Tony Pipolo

  • Florin Serban, If I Want to Whistle, I Whistle, 2010, still from a color film in 35 mm, 94 minutes.
    film January 03, 2011

    Young Offender

    AN ARRESTING CONTRIBUTION to the increasingly evident “new wave” in Romanian cinema, Florin Serban’s remarkably assured debut feature, If I Want to Whistle, I Whistle, makes effective use of prison drama conventions to create an impressive portrait of a youthful offender and to introduce a charismatic new actor to the screen. Based on a play, the film has dramatic focus and a temporal urgency that builds with quiet intensity. Though less than two weeks away, eighteen-year old Silviu’s parole is jeopardized when he learns that the mother who abandoned him eight years earlier is about to take the

  • Left: Jeanne Liotta, Crosswalk, 2010, still from a black-and-white and color film in 35 mm, 19 minutes. Right: Robert Beavers, The Suppliant, 2010, still from a color film in 16 mm, 5 minutes.
    film September 27, 2010

    Poetry in Motion

    THE FOURTEENTH EDITION OF “VIEWS FROM THE AVANT GARDE,” an event of the forty-eighth New York Film Festival organized by Mark McElhatten and Gavin Smith, presents seventeen programs of films and videos. Though some are devoted to a single artist––e.g., Jean-Marie Straub, Phil Solomon, and Helga Fanderl––most are eclectically composed. The works vary in length and format, some in Super 8 or 16 mm, others in alternative media. James Benning’s Ruhr (2009) represents his first foray into digital. It is an occasion to study and appreciate the potential and values of different media. Of those I

  • Michelangelo Antonioni, Le Amiche (The Girlfriends), 1955, stills from a black-and-white film in 35 mm, 95 minutes. Left: Rosetta and Cesare (Madeleine Fischer and Franco Fabrizi). Right: Clelia and Momina (Eleonora Rossi Drago and Yvonne Furneaux).
    film June 18, 2010

    Designing Women

    RESTORED TO A LUSTROUS GLOW, the blacks, whites, and grays of a new print of Michelangelo Antonioni’s Le Amiche (The Girlfriends, 1955) accent the elegant surfaces of mid-1950s Turin where it was filmed. From the opening pan under the credits to the long shots of the arcades and buildings that form the backdrop for the fashionable personae in the story, the city’s modernity sparkles before us. There is no evidence of the ruins from the Second World War, a conflict that still haunts the lives of the characters in the 1949 Cesare Pavese novel on which the film is based, titled Among Women Only.

  • Connie Field, Have You Heard from Johannesburg, 2010, black-and-white and color film, 517 minutes. Left: Members of the Leandra Youth Congress regroup after repelling an attack by vigilantes at the funeral of their community leader, Chief Ampie Mayisa, in Leandra Township, Transvaal on January 25, 1986. Photo: Paul Weinberg / Mayibuye Centre Archives. Right: Oliver Tambo with Nelson Mandela in Addis Ababa in 1962. Photo: © IDAF.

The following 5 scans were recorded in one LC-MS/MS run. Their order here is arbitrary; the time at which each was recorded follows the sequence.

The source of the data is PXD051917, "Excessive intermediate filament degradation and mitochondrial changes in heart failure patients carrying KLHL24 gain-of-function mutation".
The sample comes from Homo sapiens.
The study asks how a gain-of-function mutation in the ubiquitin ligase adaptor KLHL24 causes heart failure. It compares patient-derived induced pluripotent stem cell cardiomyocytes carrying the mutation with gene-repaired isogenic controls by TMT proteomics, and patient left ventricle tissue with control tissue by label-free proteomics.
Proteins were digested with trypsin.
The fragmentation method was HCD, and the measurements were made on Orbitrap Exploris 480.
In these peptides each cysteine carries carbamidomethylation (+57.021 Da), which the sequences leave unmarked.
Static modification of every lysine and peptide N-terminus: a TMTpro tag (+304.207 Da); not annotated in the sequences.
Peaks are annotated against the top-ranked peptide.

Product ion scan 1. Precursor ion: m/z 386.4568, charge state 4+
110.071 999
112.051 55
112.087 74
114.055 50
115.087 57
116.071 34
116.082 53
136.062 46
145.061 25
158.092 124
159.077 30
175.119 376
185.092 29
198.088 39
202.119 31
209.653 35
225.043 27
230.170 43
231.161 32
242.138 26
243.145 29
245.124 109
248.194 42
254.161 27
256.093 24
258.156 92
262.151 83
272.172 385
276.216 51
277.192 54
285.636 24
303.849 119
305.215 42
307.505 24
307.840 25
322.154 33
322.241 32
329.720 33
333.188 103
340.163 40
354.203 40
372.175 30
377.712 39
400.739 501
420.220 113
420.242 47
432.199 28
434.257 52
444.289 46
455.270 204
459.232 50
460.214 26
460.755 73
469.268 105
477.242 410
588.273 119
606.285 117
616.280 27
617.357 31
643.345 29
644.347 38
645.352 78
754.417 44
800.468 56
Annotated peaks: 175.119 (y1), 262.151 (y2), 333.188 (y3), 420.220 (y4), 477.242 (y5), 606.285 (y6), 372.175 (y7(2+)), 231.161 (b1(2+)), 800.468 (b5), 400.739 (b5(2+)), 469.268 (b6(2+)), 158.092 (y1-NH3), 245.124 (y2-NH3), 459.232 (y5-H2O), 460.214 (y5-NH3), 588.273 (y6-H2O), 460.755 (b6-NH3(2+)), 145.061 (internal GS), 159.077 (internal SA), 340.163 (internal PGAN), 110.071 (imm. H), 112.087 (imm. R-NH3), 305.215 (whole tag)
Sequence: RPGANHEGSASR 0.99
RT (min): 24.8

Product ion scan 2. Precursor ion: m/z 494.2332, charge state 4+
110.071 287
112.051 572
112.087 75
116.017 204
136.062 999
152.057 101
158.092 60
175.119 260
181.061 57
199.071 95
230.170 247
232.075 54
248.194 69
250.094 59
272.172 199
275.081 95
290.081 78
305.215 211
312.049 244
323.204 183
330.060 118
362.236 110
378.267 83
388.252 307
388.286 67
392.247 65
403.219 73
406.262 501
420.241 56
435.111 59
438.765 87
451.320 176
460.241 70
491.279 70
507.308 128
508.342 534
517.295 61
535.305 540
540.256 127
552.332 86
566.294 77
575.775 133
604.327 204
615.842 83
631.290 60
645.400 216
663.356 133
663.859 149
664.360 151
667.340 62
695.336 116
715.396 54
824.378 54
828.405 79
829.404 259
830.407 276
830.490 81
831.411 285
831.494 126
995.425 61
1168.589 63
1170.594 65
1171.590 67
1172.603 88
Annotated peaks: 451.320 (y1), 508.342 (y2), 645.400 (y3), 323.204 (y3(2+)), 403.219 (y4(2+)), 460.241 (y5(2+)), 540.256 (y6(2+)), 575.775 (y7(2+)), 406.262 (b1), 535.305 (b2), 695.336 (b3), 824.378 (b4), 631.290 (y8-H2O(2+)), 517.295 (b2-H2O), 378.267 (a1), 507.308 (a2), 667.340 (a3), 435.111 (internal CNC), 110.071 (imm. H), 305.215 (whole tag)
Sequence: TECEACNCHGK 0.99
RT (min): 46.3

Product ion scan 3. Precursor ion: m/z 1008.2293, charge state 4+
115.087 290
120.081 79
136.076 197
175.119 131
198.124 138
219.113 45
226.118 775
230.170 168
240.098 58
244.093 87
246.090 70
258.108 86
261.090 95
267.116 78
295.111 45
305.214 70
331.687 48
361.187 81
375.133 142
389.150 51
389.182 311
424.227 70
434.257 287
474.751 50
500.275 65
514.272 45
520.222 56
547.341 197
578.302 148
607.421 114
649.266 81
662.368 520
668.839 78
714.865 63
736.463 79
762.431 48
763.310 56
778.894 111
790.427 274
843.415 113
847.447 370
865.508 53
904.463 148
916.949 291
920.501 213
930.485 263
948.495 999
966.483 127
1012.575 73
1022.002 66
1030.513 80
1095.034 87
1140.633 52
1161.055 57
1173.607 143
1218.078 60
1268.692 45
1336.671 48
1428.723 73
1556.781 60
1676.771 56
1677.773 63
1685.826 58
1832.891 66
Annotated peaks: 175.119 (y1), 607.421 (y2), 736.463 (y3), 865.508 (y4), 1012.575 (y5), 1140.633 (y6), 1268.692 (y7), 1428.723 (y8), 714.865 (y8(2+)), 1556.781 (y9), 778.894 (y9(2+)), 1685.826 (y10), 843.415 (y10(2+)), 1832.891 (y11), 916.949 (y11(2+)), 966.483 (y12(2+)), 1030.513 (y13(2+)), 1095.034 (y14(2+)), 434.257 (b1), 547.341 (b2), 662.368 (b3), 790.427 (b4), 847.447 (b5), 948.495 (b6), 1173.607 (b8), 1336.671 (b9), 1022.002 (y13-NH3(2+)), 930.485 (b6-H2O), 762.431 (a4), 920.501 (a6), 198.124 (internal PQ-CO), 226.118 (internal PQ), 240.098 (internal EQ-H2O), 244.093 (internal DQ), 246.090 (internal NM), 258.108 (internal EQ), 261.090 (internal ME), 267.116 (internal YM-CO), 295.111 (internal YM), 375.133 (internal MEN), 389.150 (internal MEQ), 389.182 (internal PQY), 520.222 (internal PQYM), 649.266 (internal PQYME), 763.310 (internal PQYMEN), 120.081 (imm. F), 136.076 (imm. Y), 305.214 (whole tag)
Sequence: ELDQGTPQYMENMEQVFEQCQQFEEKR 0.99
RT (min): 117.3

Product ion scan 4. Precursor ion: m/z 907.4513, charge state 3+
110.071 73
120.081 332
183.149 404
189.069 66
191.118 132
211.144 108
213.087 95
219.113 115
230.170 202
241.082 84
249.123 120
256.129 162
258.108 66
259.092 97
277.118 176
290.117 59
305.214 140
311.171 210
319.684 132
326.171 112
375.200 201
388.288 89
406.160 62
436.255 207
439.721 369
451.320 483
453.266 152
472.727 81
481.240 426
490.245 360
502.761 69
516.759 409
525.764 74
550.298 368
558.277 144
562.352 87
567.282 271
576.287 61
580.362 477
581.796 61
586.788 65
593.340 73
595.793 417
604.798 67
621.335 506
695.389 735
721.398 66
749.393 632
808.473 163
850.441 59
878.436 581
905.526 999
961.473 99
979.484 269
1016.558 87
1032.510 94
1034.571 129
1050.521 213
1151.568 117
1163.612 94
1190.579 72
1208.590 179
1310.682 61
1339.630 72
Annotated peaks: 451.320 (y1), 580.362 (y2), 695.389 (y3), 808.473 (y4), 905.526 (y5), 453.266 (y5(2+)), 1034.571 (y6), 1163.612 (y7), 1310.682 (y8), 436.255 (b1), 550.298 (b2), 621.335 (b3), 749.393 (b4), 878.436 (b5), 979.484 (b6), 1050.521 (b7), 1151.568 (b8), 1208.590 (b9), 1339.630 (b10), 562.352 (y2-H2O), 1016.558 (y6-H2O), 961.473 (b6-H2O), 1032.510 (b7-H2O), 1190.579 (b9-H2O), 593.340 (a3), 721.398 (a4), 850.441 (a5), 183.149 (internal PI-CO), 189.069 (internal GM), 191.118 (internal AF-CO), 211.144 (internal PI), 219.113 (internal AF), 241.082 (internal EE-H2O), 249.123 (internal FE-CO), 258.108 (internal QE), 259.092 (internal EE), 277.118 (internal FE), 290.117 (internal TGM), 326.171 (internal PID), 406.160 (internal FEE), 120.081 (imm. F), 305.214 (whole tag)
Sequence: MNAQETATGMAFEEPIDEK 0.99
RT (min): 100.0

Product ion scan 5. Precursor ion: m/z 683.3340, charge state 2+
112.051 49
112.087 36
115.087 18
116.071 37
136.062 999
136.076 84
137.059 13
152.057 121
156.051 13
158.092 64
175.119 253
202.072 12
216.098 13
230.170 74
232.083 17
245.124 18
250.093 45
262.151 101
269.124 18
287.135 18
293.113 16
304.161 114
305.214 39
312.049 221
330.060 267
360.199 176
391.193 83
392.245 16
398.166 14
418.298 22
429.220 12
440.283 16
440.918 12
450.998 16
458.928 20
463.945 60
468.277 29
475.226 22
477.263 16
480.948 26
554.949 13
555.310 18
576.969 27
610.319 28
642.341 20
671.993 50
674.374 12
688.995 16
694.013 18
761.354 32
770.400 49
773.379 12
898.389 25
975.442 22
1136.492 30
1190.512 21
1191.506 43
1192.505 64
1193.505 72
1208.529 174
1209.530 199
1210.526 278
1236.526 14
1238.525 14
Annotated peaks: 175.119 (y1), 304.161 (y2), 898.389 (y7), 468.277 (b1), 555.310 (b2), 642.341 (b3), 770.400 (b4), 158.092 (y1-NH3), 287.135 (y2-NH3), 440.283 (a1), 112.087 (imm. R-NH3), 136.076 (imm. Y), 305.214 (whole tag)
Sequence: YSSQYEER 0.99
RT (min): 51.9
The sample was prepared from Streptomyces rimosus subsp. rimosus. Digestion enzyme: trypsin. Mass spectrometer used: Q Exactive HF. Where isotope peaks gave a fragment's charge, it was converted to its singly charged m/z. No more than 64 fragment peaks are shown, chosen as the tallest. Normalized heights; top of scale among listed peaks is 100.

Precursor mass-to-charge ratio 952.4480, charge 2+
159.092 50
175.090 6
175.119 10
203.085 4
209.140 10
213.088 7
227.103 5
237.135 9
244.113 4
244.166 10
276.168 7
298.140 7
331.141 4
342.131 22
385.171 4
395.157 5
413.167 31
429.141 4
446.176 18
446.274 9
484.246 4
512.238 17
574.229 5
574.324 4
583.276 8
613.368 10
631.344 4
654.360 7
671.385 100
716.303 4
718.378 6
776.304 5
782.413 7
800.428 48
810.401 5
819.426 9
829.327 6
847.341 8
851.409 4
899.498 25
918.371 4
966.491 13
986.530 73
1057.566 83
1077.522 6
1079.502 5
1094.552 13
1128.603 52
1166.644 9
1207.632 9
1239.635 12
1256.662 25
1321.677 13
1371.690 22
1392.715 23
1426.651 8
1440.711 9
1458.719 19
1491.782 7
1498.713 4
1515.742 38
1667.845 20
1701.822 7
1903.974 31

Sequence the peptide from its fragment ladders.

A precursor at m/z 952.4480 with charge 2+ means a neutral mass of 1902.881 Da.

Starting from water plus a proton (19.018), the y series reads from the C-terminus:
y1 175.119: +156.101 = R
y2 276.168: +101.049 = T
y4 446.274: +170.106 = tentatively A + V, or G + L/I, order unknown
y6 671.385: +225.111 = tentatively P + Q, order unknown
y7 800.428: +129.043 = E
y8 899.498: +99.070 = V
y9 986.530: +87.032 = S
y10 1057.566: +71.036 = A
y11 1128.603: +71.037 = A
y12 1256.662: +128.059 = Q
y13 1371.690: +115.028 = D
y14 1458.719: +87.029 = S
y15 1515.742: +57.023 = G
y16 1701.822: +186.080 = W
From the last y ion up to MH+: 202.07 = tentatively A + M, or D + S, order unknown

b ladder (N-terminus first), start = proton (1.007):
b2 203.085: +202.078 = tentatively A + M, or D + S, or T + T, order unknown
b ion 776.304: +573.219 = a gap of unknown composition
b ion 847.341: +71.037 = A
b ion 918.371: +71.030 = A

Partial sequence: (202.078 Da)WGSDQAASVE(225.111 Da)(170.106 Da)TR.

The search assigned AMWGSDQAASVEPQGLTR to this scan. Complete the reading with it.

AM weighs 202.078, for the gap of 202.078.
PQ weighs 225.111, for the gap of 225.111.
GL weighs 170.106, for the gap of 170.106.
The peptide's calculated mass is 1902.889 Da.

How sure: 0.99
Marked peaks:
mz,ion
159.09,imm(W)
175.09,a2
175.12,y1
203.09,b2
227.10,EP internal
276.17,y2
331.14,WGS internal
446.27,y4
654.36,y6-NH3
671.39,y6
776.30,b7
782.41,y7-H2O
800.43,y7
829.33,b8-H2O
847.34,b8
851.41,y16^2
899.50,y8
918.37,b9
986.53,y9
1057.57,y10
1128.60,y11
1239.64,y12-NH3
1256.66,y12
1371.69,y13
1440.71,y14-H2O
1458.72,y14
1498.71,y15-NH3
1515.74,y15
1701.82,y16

film April 13, 2010

    Voices Carry

    IF ANY ONE WORD could describe this epic documentary about the struggle against apartheid in the latter part of the last century, that word is exhilarating. More compelling and instructive than any fictionalized movies on the subject, the seven-part, eight-and-a-half-hour Have You Heard from Johannesburg (2010) is charged by the impassioned, clear-eyed approach of its producer/director Connie Field and energized by a cast of characters, whose names, but for one or two, are no doubt unknown to most Americans, including those who lived through the period—the 1960s through the ’90s—when the majority

  • Juliette Garcias, Be Good, 2009, still from a color film, 90 minutes. Ève (Anaïs Demoustier) and Jean (Bruno Todeschini).
    film February 19, 2010

    All About Ève

    A HIGHLIGHT of the year’s “Film Comment Selects” series, Juliette Garcias’s first directorial feature, Be Good, is a tense thriller that gradually dispels suspicions of its affinities with the lovesick-teenager and demonic-babysitter genres to reveal its more unsettling subject as a study of the psychological effects of early sexual violation. Recalling vintage Chabrol in setting and tone, Garcias’s serenely composed images are both backdrop and foil to the quietly unnerving interactions between a disturbed young woman and the inhabitants of a provincial French village. It’s a sign of the film’s

  • Aleksandr Gornovsky and Karen Shakhnazarov, Ward No. 6, 2009, still from a color film, 83 minutes.
    film November 27, 2009

    Madness and Civilization

    “CELEBRATING CHEKHOV,” a miniseries of adaptations of the Russian author’s work, is currently being presented at the Walter Reade Theater by the Film Society of Lincoln Center. Confined to works by Soviet and Russian filmmakers, the series includes both familiar titles—Andrei Konchalovsky’s Uncle Vanya (1970) and Yuli Karasik’s The Seagull (1970)—and lesser-known ones: Chekhov’s Motives (2002), directed by Kira Muratova, and Ward No. 6 (2009), directed by Karen Shakhnazarov and Aleksandr Gornovsky, the Russian submission to the 2009 Oscar race, which is having its American premiere in the series.